This was Cronkite’s way of telling Americans that he was giving them the truth.
Irvin spoke of the importance of the First Amendment because it provides freedom of speech, freedom of worship and freedom of the press. He said this is rare in the world because many dictators do not allow their people these freedoms. He said 28 journalists were murdered in the past year because of what they said or wrote.
“Can it happen in this country?” he asked.
Irvin pointed out that a pipe bomb was recently sent to CNN. While it didn’t go off, he believes this shows the dangers that journalists face. He said Trump has threatened to have journalists arrested.
“Imagine someone else saying what you can know,” he said.
Irvin said he has been threatened twice in the last couple years. Once by a Trump supporter who told him “I want to Second Amendment you.” The second time someone threatened him and his son. He said journalists have to do their job with determination and resolve.
Irvin told the journalism students that the quality and integrity of their work will decide their future. He said journalists provide a public service by letting people know what’s going on.
“Information helps you make better decisions,” Irvin said.
Irvin said students have more access to information today through the Internet, but that a lot of it is “a big pile of crap.” He said the Internet also gives everybody the right to publish, but they aren’t necessarily printing the truth.
There is also the fact that journalists do not make much money and have to work holidays and weekends. Journalists are also often on the road.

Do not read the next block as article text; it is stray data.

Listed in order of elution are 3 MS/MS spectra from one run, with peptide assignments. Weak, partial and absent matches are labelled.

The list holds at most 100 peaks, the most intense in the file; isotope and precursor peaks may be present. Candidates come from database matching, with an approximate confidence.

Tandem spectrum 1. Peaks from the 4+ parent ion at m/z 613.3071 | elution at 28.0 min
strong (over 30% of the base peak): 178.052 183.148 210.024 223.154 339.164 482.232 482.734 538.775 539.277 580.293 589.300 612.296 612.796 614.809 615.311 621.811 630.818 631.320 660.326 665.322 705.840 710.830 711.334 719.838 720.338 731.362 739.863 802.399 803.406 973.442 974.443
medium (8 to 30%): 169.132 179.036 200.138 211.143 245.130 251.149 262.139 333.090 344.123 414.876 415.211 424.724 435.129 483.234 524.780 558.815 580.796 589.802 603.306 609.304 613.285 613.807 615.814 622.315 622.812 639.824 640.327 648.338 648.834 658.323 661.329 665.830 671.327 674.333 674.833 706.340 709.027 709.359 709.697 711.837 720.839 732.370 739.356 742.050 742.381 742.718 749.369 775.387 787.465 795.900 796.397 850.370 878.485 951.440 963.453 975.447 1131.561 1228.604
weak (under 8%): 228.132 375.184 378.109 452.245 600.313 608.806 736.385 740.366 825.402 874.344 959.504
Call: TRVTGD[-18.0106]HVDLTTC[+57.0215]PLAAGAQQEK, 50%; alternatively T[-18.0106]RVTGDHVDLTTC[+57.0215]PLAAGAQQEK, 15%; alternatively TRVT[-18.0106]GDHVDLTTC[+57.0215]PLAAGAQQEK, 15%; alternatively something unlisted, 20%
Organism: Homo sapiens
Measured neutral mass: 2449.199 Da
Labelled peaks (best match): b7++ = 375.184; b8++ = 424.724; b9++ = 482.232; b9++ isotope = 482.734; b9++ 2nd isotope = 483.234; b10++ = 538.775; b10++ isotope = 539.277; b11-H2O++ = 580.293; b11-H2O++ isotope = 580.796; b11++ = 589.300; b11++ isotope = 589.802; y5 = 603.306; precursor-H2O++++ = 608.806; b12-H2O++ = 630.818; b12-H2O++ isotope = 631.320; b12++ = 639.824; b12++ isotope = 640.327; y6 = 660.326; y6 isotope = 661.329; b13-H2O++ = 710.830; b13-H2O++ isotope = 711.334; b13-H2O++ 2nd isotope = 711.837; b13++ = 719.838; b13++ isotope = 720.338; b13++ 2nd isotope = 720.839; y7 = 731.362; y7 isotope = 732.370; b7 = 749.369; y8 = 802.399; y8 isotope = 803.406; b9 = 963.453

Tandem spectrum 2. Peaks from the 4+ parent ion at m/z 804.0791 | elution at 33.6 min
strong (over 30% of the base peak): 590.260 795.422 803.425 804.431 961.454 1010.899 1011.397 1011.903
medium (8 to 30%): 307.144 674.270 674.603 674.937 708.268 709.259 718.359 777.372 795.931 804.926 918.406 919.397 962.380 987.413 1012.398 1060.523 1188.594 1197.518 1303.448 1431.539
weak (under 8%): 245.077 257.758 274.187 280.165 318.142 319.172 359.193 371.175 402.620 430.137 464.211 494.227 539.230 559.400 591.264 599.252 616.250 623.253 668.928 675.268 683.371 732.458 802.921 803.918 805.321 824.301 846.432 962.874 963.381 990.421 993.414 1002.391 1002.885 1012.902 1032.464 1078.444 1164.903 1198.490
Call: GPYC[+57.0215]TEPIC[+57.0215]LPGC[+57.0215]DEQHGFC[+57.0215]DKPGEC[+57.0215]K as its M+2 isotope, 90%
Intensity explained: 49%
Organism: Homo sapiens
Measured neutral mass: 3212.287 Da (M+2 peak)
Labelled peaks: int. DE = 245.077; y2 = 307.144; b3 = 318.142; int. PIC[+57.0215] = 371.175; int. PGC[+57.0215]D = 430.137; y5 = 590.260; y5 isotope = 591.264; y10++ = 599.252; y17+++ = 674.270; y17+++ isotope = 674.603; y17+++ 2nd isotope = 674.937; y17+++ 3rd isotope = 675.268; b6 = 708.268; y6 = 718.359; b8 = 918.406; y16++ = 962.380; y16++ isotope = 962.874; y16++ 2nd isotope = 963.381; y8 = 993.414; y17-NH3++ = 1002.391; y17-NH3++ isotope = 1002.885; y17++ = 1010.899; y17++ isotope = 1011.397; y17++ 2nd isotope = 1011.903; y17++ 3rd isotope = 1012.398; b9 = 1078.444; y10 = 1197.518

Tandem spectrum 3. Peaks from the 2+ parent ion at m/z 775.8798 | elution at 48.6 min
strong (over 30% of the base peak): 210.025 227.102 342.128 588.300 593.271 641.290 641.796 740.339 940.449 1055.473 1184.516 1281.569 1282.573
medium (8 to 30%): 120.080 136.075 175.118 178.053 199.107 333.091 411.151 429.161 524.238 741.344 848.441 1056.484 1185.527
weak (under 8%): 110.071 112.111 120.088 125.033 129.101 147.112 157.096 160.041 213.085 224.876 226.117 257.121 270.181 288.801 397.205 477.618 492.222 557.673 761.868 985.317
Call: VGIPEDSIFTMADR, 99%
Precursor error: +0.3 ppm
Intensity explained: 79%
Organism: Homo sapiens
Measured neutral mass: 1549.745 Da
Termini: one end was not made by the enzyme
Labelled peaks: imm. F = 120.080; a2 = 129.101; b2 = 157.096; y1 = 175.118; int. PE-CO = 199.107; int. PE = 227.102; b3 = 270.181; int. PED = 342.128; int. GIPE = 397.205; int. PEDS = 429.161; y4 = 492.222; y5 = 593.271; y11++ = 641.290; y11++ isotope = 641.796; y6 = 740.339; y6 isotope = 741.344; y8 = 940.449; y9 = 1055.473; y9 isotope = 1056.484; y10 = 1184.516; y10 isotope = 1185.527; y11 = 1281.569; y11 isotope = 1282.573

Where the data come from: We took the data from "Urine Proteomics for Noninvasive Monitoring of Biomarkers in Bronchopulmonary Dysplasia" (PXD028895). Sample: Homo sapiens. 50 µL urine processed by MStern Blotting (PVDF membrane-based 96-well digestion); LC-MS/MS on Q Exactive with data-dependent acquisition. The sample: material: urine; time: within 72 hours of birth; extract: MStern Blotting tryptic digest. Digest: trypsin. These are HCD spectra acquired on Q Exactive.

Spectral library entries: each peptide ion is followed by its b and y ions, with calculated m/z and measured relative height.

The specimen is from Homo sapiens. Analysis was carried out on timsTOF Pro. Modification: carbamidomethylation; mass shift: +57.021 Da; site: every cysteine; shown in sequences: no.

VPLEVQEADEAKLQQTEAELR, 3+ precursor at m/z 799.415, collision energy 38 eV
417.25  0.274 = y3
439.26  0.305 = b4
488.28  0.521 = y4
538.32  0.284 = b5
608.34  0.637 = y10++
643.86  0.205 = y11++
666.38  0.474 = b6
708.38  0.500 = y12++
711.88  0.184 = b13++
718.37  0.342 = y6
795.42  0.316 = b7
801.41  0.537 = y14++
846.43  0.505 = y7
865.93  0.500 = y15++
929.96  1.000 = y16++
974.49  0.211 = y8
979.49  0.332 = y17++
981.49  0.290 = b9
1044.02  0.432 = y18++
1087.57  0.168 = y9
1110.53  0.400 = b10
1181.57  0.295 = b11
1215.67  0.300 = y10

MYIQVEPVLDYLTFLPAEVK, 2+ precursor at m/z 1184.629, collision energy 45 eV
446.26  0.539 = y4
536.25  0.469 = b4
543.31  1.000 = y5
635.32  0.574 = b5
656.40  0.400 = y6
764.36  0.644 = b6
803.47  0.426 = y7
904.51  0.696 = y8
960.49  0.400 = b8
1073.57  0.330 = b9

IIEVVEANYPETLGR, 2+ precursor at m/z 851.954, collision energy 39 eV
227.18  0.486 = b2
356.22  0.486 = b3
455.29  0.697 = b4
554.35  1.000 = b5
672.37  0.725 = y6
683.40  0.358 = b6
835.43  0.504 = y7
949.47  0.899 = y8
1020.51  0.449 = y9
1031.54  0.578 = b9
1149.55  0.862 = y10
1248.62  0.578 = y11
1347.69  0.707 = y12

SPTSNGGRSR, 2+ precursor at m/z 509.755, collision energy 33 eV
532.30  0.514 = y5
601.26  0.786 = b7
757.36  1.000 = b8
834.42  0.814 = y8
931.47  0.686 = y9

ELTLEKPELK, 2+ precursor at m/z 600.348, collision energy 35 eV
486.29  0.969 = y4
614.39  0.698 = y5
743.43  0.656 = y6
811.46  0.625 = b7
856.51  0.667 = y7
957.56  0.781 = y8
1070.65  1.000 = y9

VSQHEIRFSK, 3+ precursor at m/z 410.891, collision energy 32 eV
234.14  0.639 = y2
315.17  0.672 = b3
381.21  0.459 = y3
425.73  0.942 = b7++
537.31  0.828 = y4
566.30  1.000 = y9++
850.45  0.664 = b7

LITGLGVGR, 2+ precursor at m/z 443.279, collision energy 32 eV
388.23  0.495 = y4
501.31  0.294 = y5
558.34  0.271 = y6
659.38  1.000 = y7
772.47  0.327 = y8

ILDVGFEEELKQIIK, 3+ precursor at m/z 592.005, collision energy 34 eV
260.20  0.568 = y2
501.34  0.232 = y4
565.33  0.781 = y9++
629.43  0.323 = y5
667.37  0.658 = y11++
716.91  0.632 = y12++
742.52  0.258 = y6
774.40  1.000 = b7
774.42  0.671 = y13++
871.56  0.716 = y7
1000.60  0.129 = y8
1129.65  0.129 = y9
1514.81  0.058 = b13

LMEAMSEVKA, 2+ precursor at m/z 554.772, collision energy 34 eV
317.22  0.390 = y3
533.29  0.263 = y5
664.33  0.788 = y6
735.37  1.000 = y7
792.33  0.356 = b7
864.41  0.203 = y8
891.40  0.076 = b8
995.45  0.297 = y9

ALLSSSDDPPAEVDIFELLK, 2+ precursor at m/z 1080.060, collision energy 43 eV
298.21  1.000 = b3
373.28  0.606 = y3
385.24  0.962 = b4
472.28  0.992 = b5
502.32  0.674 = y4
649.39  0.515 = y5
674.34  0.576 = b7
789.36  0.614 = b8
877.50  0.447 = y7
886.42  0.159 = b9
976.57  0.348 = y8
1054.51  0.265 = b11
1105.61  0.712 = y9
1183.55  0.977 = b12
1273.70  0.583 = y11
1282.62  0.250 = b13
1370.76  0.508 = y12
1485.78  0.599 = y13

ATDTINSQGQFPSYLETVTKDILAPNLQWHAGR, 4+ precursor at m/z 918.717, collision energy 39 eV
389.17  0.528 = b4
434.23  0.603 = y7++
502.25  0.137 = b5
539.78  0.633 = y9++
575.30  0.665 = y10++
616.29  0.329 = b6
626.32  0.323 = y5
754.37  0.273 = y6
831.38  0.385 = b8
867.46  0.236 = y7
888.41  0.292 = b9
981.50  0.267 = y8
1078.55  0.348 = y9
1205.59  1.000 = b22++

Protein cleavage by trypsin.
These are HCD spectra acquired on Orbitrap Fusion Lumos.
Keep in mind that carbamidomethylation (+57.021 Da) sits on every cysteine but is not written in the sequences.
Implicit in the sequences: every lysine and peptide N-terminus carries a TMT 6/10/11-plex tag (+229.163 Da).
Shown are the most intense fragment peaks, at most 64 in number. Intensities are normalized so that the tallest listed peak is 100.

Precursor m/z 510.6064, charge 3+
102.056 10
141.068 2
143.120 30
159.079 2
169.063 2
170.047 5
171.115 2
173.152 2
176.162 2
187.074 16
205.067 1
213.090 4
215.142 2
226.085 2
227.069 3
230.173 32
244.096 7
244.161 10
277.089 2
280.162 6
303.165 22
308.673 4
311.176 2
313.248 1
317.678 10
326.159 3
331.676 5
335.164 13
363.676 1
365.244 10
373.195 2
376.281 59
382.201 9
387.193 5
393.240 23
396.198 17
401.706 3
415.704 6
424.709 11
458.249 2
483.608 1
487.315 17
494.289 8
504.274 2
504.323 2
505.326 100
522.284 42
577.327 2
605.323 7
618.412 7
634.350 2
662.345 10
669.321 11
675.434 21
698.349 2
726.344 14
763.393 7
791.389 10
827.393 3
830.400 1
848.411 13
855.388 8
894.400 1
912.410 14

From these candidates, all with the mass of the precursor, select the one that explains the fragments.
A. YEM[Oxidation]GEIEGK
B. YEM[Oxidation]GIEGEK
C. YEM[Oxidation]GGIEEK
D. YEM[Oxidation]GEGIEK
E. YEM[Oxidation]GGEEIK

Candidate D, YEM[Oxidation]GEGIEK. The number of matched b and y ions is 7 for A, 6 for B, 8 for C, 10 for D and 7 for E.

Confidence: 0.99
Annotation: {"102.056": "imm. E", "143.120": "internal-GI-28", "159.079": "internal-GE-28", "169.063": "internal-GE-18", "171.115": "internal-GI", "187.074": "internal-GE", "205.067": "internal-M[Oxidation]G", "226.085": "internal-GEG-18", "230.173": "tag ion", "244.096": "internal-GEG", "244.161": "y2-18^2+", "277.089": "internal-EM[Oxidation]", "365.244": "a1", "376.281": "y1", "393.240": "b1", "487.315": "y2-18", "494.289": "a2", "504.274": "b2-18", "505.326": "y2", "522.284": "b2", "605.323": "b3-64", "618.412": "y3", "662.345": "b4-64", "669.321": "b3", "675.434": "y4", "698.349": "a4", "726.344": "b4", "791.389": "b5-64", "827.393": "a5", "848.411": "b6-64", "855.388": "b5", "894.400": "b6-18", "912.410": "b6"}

“Your job is your life and your life is your job,” he said. “But it is one of democracys essential institutions.”
Irvin has covered stories in many parts of the world including when American troops were in Bosnia. He has also covered many stories in the heat including McCain’s funeral. He has covered everything from political conventions to a terrorist attack at the Pentagon.
Irvin also encouraged the journalism students to take risks.
“You haven’t succeeded if you haven’t failed,” he said.
Hopi High students praise Irvin’s speech
Kimmale Anderson, who interviewed Irvin for the Hopi High video class, said Irvin did a comical job of talking about journalism, but showed that he was passionate about his job and expressed why journalism students should go into the field. She said that Irvin urged the students to think big and take risks.
Anderson, a junior, said she liked Irvin’s message that people need to be informed in order to have a voice.